As debate rages in the European Union on how to regulate, and eventually phase out and ban deep-sea trawling, I am reminded of my many deep-sea cruises. Looking for cold-water corals in the depths of the Atlantic, Pacific, and Antarctic, often thousands of meters below the oceans surface, there is almost always a reminder that human influences run deep.
Trash is common – paint cans, bottles, bolts, and shackles – i’ve even seen house numbers laying barren at thousands of meters depth. I always wonder where they came from, what period in time and how they came to be many thousands of meters below the surface and many hundreds of miles from the nearest land.
One of my most memorable “trash” moments was on a cruise in 2005 with an ROV. As we were flying over the seafloor, looking for cold-water corals, one came into view, only something was not quite right. A foil balloon, wrapped tight around a soft coral at 3000 m depth in one of the remotest parts of the North Atlantic. This image is firmly etched in my mind as I see them being handed out at children’s parties.
Much more pervasive however is deep-sea trawling. As traditional, shallow water pelagic fisheries have been running low, many have been moving into deeper waters, utilizing new species of fish, and new populations. Unlike traditional pelagic (or open water) trawls however, these deep-sea trawlers often use bottom nets to gain fish living close to the seafloor. Fish using ecosystems such as deep-water corals and sponges for feeding and protection of themselves and their young.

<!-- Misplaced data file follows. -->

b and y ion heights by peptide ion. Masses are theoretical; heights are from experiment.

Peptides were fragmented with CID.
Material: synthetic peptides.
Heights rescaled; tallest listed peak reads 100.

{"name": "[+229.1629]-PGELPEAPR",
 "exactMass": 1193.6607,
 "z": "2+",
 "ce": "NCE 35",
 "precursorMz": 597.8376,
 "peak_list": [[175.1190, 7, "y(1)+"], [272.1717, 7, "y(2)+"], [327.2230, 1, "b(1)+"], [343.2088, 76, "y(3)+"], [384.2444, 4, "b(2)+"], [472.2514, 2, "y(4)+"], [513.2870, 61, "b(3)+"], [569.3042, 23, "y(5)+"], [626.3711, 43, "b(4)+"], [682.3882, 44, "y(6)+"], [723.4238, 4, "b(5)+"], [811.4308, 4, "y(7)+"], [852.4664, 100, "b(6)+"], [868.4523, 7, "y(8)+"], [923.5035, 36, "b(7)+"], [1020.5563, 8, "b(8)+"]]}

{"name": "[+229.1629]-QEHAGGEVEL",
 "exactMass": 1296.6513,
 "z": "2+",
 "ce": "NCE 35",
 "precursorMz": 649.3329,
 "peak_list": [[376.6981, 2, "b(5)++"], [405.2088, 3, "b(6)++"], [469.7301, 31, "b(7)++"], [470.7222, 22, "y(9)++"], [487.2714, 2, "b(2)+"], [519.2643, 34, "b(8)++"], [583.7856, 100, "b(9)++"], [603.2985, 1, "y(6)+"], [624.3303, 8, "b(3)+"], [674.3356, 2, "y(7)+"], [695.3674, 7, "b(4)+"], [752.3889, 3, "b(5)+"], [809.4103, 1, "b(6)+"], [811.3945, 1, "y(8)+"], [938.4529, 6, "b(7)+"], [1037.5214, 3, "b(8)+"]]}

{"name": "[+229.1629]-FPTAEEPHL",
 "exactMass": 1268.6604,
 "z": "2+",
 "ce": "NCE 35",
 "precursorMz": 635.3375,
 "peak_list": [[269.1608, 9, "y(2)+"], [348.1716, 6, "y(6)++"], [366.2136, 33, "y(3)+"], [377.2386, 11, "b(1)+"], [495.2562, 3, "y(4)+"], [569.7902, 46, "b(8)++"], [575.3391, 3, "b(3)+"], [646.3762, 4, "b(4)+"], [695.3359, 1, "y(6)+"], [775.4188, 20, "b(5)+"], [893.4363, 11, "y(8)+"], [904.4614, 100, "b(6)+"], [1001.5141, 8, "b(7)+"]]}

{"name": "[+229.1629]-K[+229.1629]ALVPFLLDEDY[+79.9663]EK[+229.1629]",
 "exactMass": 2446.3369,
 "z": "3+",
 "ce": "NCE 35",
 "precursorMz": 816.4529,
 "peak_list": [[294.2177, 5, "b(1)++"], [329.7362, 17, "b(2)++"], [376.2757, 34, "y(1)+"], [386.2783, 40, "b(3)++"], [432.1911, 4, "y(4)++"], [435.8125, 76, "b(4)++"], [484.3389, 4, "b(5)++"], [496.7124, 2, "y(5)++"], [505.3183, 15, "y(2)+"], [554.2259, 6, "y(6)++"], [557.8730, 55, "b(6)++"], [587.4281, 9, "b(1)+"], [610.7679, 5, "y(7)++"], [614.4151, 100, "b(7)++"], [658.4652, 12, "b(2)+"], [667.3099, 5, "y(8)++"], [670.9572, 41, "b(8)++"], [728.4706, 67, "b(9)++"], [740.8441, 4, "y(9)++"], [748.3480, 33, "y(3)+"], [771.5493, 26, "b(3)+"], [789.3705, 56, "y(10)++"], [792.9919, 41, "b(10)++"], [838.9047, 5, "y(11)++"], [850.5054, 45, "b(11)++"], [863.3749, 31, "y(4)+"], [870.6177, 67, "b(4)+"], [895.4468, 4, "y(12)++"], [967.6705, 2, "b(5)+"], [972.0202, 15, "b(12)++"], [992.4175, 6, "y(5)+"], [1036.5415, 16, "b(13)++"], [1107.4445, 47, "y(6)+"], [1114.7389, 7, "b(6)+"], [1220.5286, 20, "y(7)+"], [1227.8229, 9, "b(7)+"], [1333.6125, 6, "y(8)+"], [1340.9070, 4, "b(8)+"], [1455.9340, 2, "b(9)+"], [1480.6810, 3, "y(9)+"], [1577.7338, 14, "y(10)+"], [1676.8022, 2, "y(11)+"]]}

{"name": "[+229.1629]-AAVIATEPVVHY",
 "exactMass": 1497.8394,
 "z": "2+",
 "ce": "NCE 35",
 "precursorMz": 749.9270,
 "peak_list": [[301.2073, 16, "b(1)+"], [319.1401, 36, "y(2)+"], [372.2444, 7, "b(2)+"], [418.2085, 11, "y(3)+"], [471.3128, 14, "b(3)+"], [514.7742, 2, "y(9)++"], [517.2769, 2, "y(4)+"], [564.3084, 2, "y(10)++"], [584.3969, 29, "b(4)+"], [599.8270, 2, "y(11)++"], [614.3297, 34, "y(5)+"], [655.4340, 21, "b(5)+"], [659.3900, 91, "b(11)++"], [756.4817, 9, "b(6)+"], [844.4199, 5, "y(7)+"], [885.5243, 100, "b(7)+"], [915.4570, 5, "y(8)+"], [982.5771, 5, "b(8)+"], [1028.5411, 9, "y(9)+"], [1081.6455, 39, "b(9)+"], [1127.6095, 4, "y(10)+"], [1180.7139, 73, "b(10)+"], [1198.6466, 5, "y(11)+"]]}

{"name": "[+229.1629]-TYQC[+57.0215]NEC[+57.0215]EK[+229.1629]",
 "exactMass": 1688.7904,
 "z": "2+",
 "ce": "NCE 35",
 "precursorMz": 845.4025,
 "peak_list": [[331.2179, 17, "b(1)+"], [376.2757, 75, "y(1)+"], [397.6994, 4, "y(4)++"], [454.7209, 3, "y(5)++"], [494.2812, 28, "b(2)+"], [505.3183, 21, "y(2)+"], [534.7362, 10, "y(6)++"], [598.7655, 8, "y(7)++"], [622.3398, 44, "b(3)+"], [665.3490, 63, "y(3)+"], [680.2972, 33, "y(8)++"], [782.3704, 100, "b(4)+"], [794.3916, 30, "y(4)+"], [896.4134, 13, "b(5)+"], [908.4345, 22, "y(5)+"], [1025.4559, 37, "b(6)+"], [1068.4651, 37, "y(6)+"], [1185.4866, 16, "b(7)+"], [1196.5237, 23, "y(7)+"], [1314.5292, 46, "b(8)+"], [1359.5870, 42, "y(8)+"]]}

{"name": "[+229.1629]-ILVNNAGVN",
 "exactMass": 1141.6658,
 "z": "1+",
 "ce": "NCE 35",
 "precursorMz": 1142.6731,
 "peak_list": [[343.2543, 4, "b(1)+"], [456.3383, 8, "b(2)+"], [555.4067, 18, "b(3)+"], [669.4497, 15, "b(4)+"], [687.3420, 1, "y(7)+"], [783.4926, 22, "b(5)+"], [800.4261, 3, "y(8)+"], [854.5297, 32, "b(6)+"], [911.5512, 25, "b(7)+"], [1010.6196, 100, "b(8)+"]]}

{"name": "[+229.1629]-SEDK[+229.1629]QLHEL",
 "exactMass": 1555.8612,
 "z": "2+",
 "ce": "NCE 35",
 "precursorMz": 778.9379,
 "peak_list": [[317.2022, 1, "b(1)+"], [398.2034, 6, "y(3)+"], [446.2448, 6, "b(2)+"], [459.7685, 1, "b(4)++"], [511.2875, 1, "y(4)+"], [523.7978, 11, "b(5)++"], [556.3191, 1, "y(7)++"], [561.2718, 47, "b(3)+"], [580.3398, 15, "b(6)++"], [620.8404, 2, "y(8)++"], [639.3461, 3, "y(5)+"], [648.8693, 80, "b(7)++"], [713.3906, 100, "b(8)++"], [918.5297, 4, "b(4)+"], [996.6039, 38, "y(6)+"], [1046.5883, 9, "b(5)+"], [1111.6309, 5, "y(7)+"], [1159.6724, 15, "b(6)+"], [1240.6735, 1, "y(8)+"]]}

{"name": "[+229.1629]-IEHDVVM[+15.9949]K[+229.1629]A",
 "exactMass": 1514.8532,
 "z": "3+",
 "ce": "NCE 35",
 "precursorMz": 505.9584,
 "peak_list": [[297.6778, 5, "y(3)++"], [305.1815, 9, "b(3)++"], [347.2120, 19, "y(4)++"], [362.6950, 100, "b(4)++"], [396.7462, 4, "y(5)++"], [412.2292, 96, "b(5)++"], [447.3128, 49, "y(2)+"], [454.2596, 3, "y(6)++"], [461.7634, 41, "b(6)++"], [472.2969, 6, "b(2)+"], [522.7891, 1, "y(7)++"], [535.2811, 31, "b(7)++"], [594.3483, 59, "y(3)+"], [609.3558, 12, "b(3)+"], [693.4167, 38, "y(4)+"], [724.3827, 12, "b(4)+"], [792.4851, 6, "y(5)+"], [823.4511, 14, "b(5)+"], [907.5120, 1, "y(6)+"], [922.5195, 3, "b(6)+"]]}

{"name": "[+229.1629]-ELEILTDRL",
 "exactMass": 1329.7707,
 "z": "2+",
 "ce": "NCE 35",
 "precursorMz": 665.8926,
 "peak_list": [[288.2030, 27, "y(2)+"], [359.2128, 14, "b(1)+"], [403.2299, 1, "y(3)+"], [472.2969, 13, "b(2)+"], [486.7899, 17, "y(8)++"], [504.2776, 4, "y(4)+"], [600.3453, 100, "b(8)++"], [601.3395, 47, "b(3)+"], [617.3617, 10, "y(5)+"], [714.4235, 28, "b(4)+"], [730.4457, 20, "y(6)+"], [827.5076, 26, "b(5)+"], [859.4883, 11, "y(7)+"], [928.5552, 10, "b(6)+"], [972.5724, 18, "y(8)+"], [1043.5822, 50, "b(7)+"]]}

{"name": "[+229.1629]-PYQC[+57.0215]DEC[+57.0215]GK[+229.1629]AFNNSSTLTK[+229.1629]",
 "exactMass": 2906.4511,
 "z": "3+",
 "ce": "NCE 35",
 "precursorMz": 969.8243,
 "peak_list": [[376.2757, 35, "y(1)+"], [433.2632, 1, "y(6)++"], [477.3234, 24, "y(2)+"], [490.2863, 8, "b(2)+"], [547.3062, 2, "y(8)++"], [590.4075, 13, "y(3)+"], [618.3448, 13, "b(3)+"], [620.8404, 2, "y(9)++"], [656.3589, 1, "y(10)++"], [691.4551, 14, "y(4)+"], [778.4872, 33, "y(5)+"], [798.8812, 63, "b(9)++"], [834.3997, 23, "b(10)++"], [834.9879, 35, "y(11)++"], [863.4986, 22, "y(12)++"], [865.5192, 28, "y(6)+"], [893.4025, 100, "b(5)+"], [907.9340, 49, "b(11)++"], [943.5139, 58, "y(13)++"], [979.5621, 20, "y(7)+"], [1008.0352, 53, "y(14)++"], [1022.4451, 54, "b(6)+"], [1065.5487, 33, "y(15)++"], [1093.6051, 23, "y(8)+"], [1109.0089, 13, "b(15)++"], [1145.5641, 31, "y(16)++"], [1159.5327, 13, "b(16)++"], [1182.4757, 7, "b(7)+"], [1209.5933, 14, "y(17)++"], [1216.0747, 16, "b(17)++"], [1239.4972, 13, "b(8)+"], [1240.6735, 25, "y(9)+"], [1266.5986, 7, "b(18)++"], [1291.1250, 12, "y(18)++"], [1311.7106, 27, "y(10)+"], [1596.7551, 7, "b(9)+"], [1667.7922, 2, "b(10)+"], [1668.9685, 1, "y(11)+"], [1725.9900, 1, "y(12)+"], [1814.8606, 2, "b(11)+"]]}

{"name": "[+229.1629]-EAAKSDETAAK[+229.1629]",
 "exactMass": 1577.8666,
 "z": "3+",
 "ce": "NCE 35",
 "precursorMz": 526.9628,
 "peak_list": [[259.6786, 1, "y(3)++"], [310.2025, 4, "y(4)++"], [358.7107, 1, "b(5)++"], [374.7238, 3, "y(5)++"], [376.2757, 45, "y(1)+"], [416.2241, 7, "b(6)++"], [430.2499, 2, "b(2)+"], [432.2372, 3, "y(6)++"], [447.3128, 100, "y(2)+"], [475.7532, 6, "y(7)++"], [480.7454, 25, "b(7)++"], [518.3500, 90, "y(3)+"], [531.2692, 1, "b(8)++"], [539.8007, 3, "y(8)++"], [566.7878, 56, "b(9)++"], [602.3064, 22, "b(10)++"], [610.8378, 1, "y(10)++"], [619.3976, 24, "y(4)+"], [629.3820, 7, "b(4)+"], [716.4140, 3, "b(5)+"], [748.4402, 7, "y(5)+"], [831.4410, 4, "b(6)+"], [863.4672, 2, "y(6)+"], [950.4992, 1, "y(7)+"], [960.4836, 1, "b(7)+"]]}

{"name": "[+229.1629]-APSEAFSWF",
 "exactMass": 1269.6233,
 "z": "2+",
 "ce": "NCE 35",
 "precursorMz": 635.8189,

Bottom trawling is by far the most destructive method of fishing out there. Running nets sometimes larger than football fields along the seafloor, often with large “rollers” of metal or hard plastics, specifically made to crush anything in their way to protect the nets. The path of these trawlers can be clearly seen, even in thousands of meters of water. Very little, sometimes nothing, is left in their path, except the scars on the rocks to show you where they’d been.
For deep-sea corals, and other deep-sea habitat forming organisms, trawling means destruction, they can’t move out of the way, they’re attached to the bottom. For corals that live 200 m and below, life is hard – they get little food so they grow really slowly (some are up to thousands of years old) and so recolonization of areas wiped clean by trawlers may take decades to hundreds, maybe even thousands, of years. These corals form habitats in the deep-ocean, supporting thousands of species of fish (including commercial fish), crabs, sea stars and more. So it’s not just the corals that get taken away, it’s the whole ecosystem.Searching for deep-sea corals with an ROV. Image courtesy of Rhian Waller, DASS05_URI_IFE_NOAAOE
“Out of sight out of mind” is a phrase we often use to describe these ecosystems, and the impacts happening every day. Although there are a handful of researchers like myself exploring, researching, and publishing data on these deep-sea ecosystems, these fragile organisms may be lost in many areas before we can really understand their importance to the whole ocean ecosystem.
What can you do? Be informed, know where your seafood comes from (if it’s from the deep-sea, it’s unlikely to be sustainable), know what fisheries are in your area, sign petitions to help ban deep-sea trawling, and most of all, spread awareness. No one would trawl in the Great Barrier Reef – so let’s stop trawling the reefs of the deep!